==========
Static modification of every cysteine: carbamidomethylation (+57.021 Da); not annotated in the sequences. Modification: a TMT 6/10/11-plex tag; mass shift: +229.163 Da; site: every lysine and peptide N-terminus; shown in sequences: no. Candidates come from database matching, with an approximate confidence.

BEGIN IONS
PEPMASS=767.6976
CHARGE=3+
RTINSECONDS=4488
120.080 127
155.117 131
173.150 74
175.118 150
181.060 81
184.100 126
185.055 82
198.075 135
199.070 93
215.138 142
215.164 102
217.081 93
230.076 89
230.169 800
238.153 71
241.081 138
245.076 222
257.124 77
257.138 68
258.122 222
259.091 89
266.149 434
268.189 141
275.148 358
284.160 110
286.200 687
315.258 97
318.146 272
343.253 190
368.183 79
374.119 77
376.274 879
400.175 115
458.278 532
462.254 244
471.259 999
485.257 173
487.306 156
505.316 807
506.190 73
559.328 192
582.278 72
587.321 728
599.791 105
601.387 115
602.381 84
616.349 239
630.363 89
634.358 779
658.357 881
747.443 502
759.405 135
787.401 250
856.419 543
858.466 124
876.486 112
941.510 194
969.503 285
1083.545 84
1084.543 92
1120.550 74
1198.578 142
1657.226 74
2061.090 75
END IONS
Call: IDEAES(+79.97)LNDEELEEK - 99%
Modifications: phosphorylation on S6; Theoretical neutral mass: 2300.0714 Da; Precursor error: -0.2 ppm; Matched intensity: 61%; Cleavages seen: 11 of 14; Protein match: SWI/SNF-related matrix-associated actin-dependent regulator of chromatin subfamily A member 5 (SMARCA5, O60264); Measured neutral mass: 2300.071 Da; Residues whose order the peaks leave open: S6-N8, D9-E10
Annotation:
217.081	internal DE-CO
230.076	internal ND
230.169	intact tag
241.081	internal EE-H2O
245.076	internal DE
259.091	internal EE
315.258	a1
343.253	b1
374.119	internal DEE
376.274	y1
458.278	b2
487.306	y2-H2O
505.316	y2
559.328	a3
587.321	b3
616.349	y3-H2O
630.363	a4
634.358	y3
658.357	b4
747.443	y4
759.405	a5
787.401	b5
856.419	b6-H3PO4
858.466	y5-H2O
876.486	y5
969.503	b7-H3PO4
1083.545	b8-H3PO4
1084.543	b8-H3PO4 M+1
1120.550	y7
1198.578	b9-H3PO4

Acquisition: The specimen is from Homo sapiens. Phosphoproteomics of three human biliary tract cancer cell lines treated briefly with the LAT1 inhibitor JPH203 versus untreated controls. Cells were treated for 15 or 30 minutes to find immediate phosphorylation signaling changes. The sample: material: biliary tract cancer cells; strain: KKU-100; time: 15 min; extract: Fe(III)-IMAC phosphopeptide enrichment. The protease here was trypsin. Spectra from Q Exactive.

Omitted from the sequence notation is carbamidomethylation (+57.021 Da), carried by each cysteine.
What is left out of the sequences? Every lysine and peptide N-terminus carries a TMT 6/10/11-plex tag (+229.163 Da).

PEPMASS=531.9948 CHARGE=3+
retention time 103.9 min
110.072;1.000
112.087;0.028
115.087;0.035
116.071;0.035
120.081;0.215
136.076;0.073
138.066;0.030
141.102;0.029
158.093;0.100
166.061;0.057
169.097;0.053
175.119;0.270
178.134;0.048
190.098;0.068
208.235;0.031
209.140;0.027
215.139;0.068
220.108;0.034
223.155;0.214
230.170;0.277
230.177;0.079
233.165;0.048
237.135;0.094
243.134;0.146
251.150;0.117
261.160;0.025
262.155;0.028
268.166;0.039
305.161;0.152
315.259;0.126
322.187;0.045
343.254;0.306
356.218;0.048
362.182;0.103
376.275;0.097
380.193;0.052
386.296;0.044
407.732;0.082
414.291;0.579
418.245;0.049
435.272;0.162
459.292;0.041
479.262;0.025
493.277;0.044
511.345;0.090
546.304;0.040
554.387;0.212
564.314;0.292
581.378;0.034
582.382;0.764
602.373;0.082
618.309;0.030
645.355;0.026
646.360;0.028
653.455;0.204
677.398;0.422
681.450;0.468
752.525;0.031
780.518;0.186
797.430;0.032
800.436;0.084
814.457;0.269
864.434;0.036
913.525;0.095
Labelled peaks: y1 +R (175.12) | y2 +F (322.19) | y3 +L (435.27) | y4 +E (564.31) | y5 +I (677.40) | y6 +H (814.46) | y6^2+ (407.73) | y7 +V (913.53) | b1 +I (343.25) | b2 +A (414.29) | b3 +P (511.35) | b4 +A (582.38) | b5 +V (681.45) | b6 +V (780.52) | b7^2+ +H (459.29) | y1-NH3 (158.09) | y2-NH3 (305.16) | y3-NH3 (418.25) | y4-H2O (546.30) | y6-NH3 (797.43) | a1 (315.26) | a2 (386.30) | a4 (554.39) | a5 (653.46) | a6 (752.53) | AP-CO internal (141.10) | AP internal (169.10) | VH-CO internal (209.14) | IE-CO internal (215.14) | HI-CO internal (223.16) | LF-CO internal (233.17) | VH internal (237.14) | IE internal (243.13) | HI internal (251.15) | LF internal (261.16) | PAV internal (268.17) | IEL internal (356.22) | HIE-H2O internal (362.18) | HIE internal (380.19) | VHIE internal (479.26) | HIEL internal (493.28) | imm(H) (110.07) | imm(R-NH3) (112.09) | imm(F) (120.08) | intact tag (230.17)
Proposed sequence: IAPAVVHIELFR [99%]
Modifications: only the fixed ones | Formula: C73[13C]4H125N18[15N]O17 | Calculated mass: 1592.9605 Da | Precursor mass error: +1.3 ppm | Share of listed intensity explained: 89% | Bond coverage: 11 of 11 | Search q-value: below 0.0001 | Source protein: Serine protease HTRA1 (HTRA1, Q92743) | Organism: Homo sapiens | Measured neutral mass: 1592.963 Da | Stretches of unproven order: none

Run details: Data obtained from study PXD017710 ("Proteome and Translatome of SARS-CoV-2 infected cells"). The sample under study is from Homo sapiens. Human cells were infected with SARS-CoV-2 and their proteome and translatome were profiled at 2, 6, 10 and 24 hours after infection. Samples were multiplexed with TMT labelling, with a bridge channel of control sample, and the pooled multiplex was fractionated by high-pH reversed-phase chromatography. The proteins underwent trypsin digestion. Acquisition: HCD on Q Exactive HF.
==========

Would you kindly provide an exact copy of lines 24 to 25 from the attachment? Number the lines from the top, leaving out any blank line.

257.138 68
258.122 222